The case studies and examples specifically from Intel do a great job of showing you examples of how you can spot these trends or potential trends in companies that you are managing or looking to invest in.

Is it as good as Competition Demystified?  In my opinion no, but it is not specifically a book about strategy like CD is.  It is one mans advice, stories, and case studies about decisions he made and helped make that helped start to turn Intel into the powerhouse it is today.  Along with Mr. Munger, I also highly recommend reading this book.

Traffic: Why We Drive the Way We Do (and What It Says About Us)

I've not read this book yet either like some mentioned here.  But I came across a copy of the paperback and had to get it to give away.  Heard nothing but great things about this book as well.

Below is the description of the book from Amazon.

Would you be surprised that road rage can be good for society? Or that most crashes happen on sunny, dry days? That our minds can trick us into thinking the next lane is moving faster? Or that you can gauge a nation’s driving behavior by its levels of corruption? These are only a few of the remarkable dynamics that Tom Vanderbilt explores in this fascinating tour through the mysteries of the road.

Based on exhaustive research and interviews with driving experts and traffic officials around the globe,Traffic gets under the hood of the everyday activity of driving to uncover the surprisingly complex web of physical, psychological, and technical factors that explain how traffic works, why we drive the way we do, and what our driving says about us.  Vanderbilt examines the perceptual limits and cognitive underpinnings that make us worse drivers than we think we are. He demonstrates why plans to protect pedestrians from cars often lead to more accidents. He shows how roundabouts, which can feel dangerous and chaotic, actually make roads safer—and reduce traffic in the bargain. He uncovers who is more likely to honk at whom, and why. He explains why traffic jams form, outlines the unintended consequences of our quest for safety, and even identifies the most common mistake drivers make in parking lots.

The car has long been a central part of American life; whether we see it as a symbol of freedom or a symptom of sprawl, we define ourselves by what and how we drive. As Vanderbilt shows, driving is a provocatively revealing prism for examining how our minds work and the ways in which we interact with one another. Ultimately, Traffic is about more than driving: it’s about human nature. This book will change the way we see ourselves and the world around us. And who knows? It may even make us better drivers.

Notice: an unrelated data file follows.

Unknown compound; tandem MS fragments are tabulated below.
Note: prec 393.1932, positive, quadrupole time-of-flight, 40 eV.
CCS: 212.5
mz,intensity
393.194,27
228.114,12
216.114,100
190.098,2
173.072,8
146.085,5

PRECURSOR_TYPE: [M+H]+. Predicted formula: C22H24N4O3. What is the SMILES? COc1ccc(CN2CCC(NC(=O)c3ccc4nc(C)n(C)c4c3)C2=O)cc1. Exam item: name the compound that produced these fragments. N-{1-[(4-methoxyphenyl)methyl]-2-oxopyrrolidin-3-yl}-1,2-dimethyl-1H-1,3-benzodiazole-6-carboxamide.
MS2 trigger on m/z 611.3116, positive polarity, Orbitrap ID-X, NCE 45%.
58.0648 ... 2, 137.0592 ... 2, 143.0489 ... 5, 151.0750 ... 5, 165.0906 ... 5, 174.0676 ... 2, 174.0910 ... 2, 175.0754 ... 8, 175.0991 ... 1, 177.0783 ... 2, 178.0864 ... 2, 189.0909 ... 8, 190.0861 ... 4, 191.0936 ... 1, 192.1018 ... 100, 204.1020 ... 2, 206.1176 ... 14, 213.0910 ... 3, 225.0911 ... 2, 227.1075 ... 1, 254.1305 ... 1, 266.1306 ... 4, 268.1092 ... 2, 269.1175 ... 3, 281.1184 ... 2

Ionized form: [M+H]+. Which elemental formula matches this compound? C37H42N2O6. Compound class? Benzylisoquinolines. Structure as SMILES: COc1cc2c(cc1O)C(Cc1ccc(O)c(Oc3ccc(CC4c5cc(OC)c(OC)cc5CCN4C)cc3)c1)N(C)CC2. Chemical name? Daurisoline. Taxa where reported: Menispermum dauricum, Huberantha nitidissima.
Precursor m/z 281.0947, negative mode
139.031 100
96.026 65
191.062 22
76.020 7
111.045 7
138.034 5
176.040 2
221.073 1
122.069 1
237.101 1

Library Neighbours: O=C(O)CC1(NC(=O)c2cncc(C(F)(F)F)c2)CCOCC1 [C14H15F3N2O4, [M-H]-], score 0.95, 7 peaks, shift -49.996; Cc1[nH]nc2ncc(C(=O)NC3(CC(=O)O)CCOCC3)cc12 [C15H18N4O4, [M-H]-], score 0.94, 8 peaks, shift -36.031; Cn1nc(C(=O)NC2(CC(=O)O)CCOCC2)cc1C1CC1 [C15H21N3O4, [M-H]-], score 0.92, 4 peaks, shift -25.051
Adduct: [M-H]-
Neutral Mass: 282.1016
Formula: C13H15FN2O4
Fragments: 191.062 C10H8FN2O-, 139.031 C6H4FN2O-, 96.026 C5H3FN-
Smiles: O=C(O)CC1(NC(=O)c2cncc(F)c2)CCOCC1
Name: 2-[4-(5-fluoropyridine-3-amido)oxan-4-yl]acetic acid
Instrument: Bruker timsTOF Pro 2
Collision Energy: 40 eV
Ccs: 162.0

The Long Tail: Why the Future of Business is Selling Less of More

This book is on the Recommended Reading and Viewing page in the Competitive Advantage/Competitive Strategy section.  I give the book a 4.5/5.

I read this book so long ago that I don't remember a lot of the specifics about it.  But the lessons I do remember - the powerful economics of the long tail as one example - stick with me to this day years later.  It's a powerful book that I recommend.

Since its been so long since I read the book I'll let the Amazon description tell you more about it.

What happens when the bottlenecks that stand between supply and demand in our culture go away and everything becomes available to everyone?

"The Long Tail" is a powerful new force in our economy: the rise of the niche. As the cost of reaching consumers drops dramatically, our markets are shifting from a one-size-fits-all model of mass appeal to one of unlimited variety for unique tastes. From supermarket shelves to advertising agencies, the ability to offer vast choice is changing everything, and causing us to rethink where our markets lie and how to get to them. Unlimited selection is revealing truths about what consumers want and how they want to get it, from DVDs at Netflix to songs on iTunes to advertising on Google.